When discussing nurse bullying, most of us think about the crusty older nurse bullying the younger new nurse. However, lately I’ve been getting emails from older nurses who are being bullied by…yep…the newer, younger nurses! How can this be?

Before I go down this path, I want to add a disclaimer: Not all new nurses behave this way; just like not all experienced nurses “eat their young”. But it is what it is and worthy of discussion.
Here’s why I think this is happening:

Old to new distribution shift
Many older nurses are now retiring creating an unequal distribution of new to experienced nurses on a clinical unit. When this happens, most leaders worry about patient safety knowing that a predominately “young” staff doesn’t have the clinical knowledge of an experienced staff. Efforts are always made to ensure a few experienced nurses are working on every unit – every shift. When the majority of the nurses working are newer and younger this can lead to exclusion and ganging of the older nurses.
Generational differences
Generation Y has been called the generation of “entitlement”. Gen Y’s want what they want – when they want it, which is basically – NOW! They are used to getting their own way, want immediate accolades for minor accomplishments, and are not afraid to voice their opinion. Versus the Baby Boomers and Traditionalists who obey orders no matter what, are loyal to an organization, and who won’t speak up or confront authority even when confronted with horrendous behaviors and expectations.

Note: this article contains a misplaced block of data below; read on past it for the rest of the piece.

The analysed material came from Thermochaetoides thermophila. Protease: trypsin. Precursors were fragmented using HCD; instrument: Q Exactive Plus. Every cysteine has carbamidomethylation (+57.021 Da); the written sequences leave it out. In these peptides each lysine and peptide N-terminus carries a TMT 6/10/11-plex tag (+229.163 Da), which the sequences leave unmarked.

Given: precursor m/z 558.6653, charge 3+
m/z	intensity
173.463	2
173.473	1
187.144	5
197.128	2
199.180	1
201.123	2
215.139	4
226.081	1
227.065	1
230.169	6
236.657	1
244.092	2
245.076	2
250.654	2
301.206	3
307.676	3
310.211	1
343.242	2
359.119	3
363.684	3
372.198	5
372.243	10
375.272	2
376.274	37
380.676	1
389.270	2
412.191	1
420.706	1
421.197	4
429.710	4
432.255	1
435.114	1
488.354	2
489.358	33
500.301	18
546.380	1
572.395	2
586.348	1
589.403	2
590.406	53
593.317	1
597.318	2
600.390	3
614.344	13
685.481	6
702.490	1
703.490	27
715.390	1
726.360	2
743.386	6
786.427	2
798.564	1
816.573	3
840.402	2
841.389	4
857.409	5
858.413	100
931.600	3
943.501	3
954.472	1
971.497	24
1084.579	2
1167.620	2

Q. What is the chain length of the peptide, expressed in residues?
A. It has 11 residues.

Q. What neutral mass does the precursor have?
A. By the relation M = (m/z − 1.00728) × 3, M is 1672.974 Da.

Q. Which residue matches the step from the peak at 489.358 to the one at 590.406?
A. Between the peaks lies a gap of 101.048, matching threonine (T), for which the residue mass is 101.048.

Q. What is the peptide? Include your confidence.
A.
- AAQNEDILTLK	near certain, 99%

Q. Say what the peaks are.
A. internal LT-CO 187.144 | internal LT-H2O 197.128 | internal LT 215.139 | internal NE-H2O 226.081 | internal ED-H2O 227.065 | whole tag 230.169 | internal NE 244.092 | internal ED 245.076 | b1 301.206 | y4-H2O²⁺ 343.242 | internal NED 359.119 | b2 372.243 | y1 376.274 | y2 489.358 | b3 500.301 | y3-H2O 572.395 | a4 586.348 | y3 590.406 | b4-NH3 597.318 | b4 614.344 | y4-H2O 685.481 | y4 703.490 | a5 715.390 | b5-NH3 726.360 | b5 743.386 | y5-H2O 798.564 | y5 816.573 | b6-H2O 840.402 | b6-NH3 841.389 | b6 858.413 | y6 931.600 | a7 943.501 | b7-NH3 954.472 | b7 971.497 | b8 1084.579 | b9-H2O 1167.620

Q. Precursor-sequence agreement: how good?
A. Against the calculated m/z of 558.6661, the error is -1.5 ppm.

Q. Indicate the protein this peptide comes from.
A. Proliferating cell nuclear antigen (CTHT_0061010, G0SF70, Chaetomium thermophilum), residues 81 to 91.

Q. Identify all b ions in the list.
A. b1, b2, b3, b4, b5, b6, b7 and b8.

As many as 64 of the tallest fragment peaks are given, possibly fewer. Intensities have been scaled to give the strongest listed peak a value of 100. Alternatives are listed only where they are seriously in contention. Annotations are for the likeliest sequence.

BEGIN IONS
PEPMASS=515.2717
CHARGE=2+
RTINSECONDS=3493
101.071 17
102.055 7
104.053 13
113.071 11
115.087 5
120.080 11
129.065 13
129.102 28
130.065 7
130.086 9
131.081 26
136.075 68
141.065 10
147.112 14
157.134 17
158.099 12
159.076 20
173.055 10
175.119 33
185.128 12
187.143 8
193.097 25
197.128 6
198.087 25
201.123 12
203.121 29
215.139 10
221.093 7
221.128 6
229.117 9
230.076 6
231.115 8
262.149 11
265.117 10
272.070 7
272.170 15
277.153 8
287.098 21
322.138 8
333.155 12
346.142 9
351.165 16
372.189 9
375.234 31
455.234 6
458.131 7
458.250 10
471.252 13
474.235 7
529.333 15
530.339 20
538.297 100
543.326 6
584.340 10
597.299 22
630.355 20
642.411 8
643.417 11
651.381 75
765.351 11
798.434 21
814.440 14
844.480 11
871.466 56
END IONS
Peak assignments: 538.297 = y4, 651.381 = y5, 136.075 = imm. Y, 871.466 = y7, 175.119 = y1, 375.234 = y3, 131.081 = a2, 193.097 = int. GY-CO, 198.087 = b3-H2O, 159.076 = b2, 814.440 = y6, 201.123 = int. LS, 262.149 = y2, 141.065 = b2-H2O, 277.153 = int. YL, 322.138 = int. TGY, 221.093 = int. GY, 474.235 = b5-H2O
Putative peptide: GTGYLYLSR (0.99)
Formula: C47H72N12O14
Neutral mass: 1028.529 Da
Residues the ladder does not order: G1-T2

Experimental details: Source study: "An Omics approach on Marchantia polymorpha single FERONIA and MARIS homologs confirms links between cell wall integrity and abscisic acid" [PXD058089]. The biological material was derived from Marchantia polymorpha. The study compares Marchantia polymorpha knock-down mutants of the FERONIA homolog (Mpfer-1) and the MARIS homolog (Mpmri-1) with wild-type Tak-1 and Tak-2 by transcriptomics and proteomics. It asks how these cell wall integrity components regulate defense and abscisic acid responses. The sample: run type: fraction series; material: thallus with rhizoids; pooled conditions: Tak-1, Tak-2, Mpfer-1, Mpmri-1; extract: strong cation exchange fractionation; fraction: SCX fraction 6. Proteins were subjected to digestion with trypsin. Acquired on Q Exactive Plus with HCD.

Note:  Is this true for all? Fortunately, no. However, these characteristics do exist and can seep into the work environment leading to negative consequences.
Skill and competency differences
Younger, newer nurses are faster, able to utilize technology at lightning speeds, and are able to cope better with the variable shifts than older nurses. This gives the newer nurses a perceived power gradient over the older nurses. And they’re using it against them.
New nurse bullies are openly criticizing the older nurses, calling them slow, asking them when they are going to retire, etc.

What’s the solution?
I think the first thing we need to do is recognize that this is happening. When we focus so much on protecting the newer nurses, we get blindsided when hit with “older nurse bullying”. The second thing we need to do is to embrace our generational differences. Why not ask the newer nurses to teach and mentor the older nurses who aren’t as nimble using technology. Newer nurses should respect the wisdom and experience older nurses bring to the delivery of healthcare. We (older nurses) have learned the hard way that being a successful nurse requires both art AND science. And third, we need to address bad behavior independent of who’s behaving badly.
I’d love to hear from you regarding this topic. Whether you are a new, inexperienced nurse or an older, seasoned nurse.
Thanks so much for reading. Take care and stay connected.
Renee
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